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Tom Foremski

Die Press Release, Die Die Die

A Social Media News/Press Release is not meant to “stand alone.”  It is meant to suppliment your mainstream press release, not replace it.  The SMR combines flexible formatting options with a tagging standard. It becomes more user-friendly and useful by allowing the advantages of the linking, multimedia and social media capabilities of the Web.

The goal is to make business news usable by online reporters and bloggers. According to Brian Solis, a Social Media Release (SMR) “should contain everything necessary to share and discover a story in a way that is complementary to your original intent.”

The thing that started all the hoopla about defining and setting up some type of form or standard was an article written by reporter Tom Foremski in his blog post “Die Press Release, Die Die Die.” In it, he basically says that all he needs from an SMR is the facts. He is sick of reading the spin because he is the writer, and that is his job.  Basically, he is much like the detectives on the old Dragnet television show.  He wants, “Just the facts, ma’am.”

Recently, I viewed a Webinar from PR Daily that covers this topic  thoroughly. The host, Michael Sebastian, who is managing editor of PR DailyWeb hosted a show entitled, The Basics: How to Produce a Social Media News Release.  His guest was Shel Holtz, ABC and principal of Holtz Communication and Technology.

He explained that this caused Chris Heuer, the founder of The Social Media

Neville Hobson & Shel Holtz

Club, took the intiative to have the IABC (International Association of Business Communicators) assume the leadership role in the standardization of the Social Media News Release.

The SMR Working  Group of IABC to Date includes:

Current members:

  • Chris Heuer, founder, Social Media Club and principal, The Conversation Group
  • Tom Foremski, journalist
  • Shannon Whitley
  • Brian Solis
  • Shel Holtz, ABC

Those who have recently joined after receiving an IABC invitation are:

  • Laura Sturaitis, Business Wire
  • Jiyan Wei, PRWeb
  • Dan Zarella, social media consultant
  • Todd Van Hoosear, communicator and social media practitioner
  • David Parmet, public relations counselor
  • Jason Ryan, New Zealand public sector communicator.

Todd Defren at Shift Communications released the first template of a Social Media Release.  Although Foremski suggested bullets as a quick way to find the information, Holz says that you don’t have to include bullets if you don’t think your audience likes them or you are not comfortable using them.  Basically, he says you just need to include the core elements.  He lists these as being:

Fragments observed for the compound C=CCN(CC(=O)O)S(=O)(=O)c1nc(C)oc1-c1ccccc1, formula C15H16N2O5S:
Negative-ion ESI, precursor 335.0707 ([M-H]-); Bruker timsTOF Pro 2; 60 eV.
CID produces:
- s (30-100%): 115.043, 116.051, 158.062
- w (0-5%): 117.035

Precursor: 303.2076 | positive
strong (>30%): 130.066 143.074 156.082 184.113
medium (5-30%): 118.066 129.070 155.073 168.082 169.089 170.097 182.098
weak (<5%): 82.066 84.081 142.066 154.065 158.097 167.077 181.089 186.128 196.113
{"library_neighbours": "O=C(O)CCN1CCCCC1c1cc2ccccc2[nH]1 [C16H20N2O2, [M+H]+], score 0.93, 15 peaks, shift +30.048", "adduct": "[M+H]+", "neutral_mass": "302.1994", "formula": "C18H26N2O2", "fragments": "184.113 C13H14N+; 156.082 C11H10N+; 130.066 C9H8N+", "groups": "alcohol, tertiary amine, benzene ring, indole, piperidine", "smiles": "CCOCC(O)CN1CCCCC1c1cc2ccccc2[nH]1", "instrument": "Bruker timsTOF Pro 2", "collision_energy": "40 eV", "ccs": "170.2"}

• Multimedia: Images, Audio, Slide sharing (PowerPoint), and Video.
  • Quotes (Tip: worthwhile to subdivide quotes from 3rd party quotes. ex: CEO/Customer/Advisor
  • Research Aids (ex. Technorati Tags, Links to related content
  • Contact information
  • Boilerplates

Holz says that there are three ways in which you can produce an AMNR.  They are:

  • Do It Yourself: He himself codes in Html as he is writing.  If you are not proficient in that, you can always use a Web content managing system….a blogging platform(ex. WordPress, Blogger) to make this a lot easier.  It just needs to be clean, simple and utilitarian for your audience.
  • SMNR Services:  There are many out there for you to use. Pitch Engine has a template. All you have to do is copy and paste your content or type it in from scratch.
  • Links to sharing sites.

The bottom line is that when preparing a Social Media Release, you shouldn’t try to write showy, eye catching dialog. That is the job of the writer, whether that is a blogger, a reporter, or another journalist. Watch the following video from RealWire, a press release distribution company who  gives a quick rundown of the effective SMR.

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E-Mail

PR blogger and owner of Public Relations Project LLC Claire Celsi recently wrote an article about the successful email pitch. She uses a sample of a good email pitch that she recently received and points out why it is good.

  1. Spell correctly the name of the person to whom you’re addressing the email.
  2. Mentioning the business/organization/news outlet the person is connected with. Both #1 & #2 are easily found by Googling the person. It is crucial that you take time to research each person you’re sending the pitch to. If you don’t have time to do that, you’re spamming too many people.